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Drake’s ‘For All the Dogs’: All 23 Songs Ranked

today10/06/2023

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Another day, another Drake album. After nearly 10 months of teasing, delays, and an album campaign characterized by his first poetry book and a 21 Savage-assisted tour equally focused on music and bras, Drake has finally unveiled For All the Dogs.

Arriving on the heels of three consecutive Billboard 200-topping projects that were all received rather tepidly — 2021’s Certifed Lover Boy and 2022’s Honestly, Nevermind and Her LossFor All the Dogs promised a return to “the old Drake.” Now, the “old Drake” — whether that’s referring to some nebulous collective recollection of his Take Care glory days or a direct return to the ethos and sonic aesthetics of his earlier records — has been a term that has hounded the “Jimmy Cooks” rapper for years. Between forays into dance music and collaborative projects, a vocal segment of Drake’s fans have been clamoring for the moody, introspective R&B-informed stream-of-consciousness raps about relationship dynamics that dominated the tracklists of his first few studio efforts.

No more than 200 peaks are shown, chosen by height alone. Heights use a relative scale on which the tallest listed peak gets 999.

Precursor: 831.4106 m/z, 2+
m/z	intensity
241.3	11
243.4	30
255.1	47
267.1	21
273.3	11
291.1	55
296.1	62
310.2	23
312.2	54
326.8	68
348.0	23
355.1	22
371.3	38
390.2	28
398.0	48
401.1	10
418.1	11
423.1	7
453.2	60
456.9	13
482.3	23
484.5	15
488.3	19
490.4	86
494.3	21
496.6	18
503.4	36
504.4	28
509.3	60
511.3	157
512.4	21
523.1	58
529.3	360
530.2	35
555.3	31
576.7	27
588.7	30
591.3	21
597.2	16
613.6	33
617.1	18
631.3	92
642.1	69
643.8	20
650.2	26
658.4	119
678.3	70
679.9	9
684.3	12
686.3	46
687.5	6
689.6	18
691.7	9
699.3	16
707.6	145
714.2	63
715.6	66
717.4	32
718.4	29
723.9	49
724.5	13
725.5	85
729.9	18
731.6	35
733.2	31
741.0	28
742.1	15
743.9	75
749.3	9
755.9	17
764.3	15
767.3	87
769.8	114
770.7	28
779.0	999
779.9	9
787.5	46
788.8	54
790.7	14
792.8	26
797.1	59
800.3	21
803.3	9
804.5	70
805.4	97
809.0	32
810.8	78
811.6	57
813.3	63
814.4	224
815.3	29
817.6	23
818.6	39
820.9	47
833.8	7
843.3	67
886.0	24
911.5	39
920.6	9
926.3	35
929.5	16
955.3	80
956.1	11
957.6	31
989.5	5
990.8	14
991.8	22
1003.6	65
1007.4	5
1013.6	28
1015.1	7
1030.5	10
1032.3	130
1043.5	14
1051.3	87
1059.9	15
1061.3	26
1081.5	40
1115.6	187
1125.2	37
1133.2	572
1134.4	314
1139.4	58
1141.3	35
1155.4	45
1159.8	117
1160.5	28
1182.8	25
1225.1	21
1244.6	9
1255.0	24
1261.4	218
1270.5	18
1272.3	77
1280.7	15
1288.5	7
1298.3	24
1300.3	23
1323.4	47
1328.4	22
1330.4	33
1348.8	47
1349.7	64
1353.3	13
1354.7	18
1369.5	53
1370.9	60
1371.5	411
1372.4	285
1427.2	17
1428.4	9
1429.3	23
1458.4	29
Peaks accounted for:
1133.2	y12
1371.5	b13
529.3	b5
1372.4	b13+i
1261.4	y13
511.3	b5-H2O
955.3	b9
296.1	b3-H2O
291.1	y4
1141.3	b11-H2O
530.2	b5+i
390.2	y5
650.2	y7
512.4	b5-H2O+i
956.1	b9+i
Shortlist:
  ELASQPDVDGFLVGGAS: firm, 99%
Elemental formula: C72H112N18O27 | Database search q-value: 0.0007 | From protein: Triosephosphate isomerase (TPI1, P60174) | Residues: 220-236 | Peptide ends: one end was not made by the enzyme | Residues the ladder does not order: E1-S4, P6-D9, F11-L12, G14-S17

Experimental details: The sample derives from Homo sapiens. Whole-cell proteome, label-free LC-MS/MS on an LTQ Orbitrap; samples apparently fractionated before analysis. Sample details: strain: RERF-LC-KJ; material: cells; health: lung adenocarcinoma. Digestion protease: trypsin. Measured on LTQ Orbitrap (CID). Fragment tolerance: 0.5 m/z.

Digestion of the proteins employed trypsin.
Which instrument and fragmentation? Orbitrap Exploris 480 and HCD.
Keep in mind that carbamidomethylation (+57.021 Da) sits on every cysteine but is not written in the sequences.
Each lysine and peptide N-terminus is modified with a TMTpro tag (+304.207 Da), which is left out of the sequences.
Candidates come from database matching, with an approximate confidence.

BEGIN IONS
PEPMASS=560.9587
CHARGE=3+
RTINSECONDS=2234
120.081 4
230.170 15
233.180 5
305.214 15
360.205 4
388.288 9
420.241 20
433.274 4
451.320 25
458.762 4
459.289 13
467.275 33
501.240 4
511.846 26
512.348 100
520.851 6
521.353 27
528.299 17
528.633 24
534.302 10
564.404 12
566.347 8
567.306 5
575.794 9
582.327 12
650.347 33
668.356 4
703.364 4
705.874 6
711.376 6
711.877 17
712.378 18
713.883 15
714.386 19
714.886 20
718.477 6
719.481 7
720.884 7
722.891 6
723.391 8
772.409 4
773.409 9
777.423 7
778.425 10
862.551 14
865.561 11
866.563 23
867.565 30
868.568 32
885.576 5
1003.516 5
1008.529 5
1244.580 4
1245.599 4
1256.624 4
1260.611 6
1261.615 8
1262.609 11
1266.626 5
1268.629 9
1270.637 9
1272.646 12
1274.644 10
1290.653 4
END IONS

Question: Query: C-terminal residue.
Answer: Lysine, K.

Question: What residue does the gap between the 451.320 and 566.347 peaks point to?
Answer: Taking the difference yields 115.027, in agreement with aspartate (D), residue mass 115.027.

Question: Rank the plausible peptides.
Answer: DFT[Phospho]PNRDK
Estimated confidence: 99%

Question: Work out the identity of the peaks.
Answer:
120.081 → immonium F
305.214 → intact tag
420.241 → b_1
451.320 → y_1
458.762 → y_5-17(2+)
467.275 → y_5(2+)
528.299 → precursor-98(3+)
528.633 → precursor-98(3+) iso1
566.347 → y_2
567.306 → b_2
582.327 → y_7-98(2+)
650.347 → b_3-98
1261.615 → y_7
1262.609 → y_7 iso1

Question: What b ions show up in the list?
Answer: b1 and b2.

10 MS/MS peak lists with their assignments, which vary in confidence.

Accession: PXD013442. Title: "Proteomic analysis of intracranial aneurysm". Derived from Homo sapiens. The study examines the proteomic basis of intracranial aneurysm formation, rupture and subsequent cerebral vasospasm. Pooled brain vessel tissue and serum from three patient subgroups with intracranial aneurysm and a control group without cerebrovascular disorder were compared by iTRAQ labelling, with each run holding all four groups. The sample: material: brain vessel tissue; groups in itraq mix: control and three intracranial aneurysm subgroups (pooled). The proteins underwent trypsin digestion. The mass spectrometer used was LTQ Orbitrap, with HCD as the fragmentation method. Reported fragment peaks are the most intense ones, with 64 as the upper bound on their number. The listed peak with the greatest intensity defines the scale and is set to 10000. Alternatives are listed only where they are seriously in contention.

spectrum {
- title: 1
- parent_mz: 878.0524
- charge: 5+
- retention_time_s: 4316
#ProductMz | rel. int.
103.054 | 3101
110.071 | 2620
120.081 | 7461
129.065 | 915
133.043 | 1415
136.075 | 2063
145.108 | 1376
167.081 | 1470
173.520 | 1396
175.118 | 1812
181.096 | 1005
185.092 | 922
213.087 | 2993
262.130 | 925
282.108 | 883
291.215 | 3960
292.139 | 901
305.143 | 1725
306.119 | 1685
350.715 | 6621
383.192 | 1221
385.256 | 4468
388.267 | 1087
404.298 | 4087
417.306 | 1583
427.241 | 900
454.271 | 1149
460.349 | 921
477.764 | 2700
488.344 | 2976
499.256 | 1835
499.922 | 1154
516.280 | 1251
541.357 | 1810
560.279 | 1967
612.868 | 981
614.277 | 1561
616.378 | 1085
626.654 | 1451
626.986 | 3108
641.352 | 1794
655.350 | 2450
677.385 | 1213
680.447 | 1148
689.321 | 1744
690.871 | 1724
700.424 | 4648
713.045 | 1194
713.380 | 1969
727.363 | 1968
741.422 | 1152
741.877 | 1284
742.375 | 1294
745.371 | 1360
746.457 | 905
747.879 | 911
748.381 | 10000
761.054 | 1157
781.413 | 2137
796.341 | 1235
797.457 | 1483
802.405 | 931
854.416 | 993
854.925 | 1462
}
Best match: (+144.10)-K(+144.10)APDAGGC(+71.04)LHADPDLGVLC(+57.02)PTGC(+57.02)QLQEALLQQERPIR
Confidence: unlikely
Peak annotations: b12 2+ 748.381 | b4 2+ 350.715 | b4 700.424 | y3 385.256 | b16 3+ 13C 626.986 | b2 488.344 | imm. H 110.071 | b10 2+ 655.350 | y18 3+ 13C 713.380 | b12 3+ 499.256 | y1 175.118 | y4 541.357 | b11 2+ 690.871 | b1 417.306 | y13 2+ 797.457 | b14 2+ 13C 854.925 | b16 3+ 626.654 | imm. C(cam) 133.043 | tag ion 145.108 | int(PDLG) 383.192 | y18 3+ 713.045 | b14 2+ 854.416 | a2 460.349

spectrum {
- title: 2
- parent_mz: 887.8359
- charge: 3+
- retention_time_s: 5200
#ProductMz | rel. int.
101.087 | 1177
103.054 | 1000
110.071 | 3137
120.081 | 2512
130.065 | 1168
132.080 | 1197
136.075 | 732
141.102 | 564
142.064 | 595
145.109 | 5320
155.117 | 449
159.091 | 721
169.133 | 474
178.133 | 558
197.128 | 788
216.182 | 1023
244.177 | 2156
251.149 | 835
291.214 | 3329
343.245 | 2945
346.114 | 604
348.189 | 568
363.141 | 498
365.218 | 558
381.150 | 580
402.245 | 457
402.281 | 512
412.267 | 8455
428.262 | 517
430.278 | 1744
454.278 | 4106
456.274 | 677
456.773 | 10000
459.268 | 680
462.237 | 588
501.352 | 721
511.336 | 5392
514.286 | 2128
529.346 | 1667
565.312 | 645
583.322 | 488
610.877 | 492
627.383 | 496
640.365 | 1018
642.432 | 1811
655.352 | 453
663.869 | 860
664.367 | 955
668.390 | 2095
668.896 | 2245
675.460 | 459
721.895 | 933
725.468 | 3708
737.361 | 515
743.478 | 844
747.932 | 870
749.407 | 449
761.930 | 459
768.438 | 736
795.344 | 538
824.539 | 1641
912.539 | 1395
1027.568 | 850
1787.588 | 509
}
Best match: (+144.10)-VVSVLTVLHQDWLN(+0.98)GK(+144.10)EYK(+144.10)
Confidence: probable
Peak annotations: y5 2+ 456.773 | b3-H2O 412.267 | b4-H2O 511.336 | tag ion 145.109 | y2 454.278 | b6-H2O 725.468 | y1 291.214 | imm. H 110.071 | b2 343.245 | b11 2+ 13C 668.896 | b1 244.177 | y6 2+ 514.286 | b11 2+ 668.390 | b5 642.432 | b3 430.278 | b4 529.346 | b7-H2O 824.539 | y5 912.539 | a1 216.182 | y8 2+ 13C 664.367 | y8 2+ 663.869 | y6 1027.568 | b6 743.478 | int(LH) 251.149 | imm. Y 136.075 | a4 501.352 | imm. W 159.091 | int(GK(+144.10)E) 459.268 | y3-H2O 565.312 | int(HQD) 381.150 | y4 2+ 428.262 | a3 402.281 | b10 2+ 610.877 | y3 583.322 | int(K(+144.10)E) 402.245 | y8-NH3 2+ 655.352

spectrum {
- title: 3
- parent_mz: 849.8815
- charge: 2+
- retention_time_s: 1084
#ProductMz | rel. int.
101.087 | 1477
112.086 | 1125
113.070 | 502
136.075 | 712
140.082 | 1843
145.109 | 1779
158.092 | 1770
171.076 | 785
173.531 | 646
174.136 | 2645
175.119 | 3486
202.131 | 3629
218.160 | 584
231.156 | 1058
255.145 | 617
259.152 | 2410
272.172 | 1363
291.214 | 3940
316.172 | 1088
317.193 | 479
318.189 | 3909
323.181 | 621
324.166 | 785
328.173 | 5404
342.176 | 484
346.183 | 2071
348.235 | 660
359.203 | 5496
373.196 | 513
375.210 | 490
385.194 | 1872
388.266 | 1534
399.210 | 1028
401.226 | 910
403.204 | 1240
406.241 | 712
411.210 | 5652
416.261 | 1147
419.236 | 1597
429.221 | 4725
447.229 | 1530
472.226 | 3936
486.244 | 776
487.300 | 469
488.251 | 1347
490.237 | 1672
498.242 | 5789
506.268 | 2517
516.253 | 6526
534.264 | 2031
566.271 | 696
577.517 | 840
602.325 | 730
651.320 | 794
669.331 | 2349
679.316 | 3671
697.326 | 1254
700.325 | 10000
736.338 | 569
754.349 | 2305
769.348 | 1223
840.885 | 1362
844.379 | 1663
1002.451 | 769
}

Standing at a whopping 23 tracks with one hour and 25-minute runtime, For All the Dogs spends what feels like an eternity trying to recapture the ember of “the old Drake” — but the efforts are futile, because so much of the album leans on an exact recreation of the “old Drake” approach to those topics, rather than returning to focusing on those storied subjects with a matured and evolve outlook.

Nevertheless, For All the Dogs boasts a star-studded roster of collaborators and surprise guests, including SZA (twice), J. Cole, Chief Keef, Sexyy Red, Snoop Dogg, Sade, Teezo Touchdown, Bad Bunny, Yeat, 21 Savage, Lil Yachty and PARTYNEXTDOOR — a wide-ranging list that reasserts Drake’s ability to select artistic partners who will expand his already vast audience and push him into trending sounds and styles that might be a bit removed from his usual wheelhouse. From soulful piano-laden Griselda-nodding soundscapes to party-ready mixtures of Miami bass and ’80s synths, For All the Dogs covers a lot of ground while remaining relatively sonically cohesive. The album certainly overstays its welcome and takes too long to truly find its pocket, but For All the Dogs works best when Drake makes it clear that he’s not taking himself too seriously, as he does on the genuinely hilarious “BBL Love (Interlude)” — but that’s not always the case, which makes the record feel tedious at best.

With a tracklist this bloated, sorting through For All the Dogs is no easy task, so here is a preliminary ranking of every song on Drake’s new record.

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